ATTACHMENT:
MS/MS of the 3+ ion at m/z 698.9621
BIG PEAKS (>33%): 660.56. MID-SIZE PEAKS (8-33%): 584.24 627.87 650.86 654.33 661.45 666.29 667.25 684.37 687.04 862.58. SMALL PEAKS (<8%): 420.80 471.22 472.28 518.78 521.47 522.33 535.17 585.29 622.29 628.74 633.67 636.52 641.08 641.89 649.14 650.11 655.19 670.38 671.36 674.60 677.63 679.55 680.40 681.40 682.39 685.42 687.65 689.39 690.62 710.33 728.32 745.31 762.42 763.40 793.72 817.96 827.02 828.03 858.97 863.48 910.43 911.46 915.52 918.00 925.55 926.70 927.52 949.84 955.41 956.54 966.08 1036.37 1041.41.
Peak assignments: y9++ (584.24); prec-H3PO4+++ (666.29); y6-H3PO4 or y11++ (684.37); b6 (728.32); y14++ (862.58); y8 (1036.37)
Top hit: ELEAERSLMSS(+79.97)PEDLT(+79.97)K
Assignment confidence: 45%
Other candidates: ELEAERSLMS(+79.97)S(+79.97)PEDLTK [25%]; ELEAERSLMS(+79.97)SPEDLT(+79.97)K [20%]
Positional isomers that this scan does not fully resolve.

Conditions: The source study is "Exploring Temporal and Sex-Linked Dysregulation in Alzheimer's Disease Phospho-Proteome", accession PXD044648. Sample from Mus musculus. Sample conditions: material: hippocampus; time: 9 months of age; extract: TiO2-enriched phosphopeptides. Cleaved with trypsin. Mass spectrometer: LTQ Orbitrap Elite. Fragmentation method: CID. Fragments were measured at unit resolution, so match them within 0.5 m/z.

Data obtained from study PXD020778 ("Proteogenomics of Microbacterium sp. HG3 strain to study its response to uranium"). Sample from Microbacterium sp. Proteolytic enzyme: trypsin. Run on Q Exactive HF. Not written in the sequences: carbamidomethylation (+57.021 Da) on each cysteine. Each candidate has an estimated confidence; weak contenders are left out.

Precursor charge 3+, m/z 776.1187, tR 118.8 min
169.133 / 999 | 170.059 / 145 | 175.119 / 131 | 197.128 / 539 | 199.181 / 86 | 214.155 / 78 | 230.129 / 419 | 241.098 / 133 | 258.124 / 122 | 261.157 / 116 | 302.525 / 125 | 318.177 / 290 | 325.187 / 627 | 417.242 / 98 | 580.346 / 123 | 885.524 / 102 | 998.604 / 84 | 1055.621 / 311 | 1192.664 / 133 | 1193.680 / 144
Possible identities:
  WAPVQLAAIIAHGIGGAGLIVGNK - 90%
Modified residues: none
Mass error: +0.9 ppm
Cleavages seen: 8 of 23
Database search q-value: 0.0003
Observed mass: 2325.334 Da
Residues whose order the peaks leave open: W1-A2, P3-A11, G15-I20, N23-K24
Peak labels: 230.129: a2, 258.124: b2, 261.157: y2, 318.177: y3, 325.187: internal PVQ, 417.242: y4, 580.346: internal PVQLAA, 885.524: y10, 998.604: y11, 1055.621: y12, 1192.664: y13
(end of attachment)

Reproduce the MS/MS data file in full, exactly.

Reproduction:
MS/MS of the 3+ ion at m/z 698.9621
BIG PEAKS (>33%): 660.56. MID-SIZE PEAKS (8-33%): 584.24 627.87 650.86 654.33 661.45 666.29 667.25 684.37 687.04 862.58. SMALL PEAKS (<8%): 420.80 471.22 472.28 518.78 521.47 522.33 535.17 585.29 622.29 628.74 633.67 636.52 641.08 641.89 649.14 650.11 655.19 670.38 671.36 674.60 677.63 679.55 680.40 681.40 682.39 685.42 687.65 689.39 690.62 710.33 728.32 745.31 762.42 763.40 793.72 817.96 827.02 828.03 858.97 863.48 910.43 911.46 915.52 918.00 925.55 926.70 927.52 949.84 955.41 956.54 966.08 1036.37 1041.41.
Peak assignments: y9++ (584.24); prec-H3PO4+++ (666.29); y6-H3PO4 or y11++ (684.37); b6 (728.32); y14++ (862.58); y8 (1036.37)
Top hit: ELEAERSLMSS(+79.97)PEDLT(+79.97)K
Assignment confidence: 45%
Other candidates: ELEAERSLMS(+79.97)S(+79.97)PEDLTK [25%]; ELEAERSLMS(+79.97)SPEDLT(+79.97)K [20%]
Positional isomers that this scan does not fully resolve.

Conditions: The source study is "Exploring Temporal and Sex-Linked Dysregulation in Alzheimer's Disease Phospho-Proteome", accession PXD044648. Sample from Mus musculus. Sample conditions: material: hippocampus; time: 9 months of age; extract: TiO2-enriched phosphopeptides. Cleaved with trypsin. Mass spectrometer: LTQ Orbitrap Elite. Fragmentation method: CID. Fragments were measured at unit resolution, so match them within 0.5 m/z.

Data obtained from study PXD020778 ("Proteogenomics of Microbacterium sp. HG3 strain to study its response to uranium"). Sample from Microbacterium sp. Proteolytic enzyme: trypsin. Run on Q Exactive HF. Not written in the sequences: carbamidomethylation (+57.021 Da) on each cysteine. Each candidate has an estimated confidence; weak contenders are left out.

Precursor charge 3+, m/z 776.1187, tR 118.8 min
169.133 / 999 | 170.059 / 145 | 175.119 / 131 | 197.128 / 539 | 199.181 / 86 | 214.155 / 78 | 230.129 / 419 | 241.098 / 133 | 258.124 / 122 | 261.157 / 116 | 302.525 / 125 | 318.177 / 290 | 325.187 / 627 | 417.242 / 98 | 580.346 / 123 | 885.524 / 102 | 998.604 / 84 | 1055.621 / 311 | 1192.664 / 133 | 1193.680 / 144
Possible identities:
  WAPVQLAAIIAHGIGGAGLIVGNK - 90%
Modified residues: none
Mass error: +0.9 ppm
Cleavages seen: 8 of 23
Database search q-value: 0.0003
Observed mass: 2325.334 Da
Residues whose order the peaks leave open: W1-A2, P3-A11, G15-I20, N23-K24
Peak labels: 230.129: a2, 258.124: b2, 261.157: y2, 318.177: y3, 325.187: internal PVQ, 417.242: y4, 580.346: internal PVQLAA, 885.524: y10, 998.604: y11, 1055.621: y12, 1192.664: y13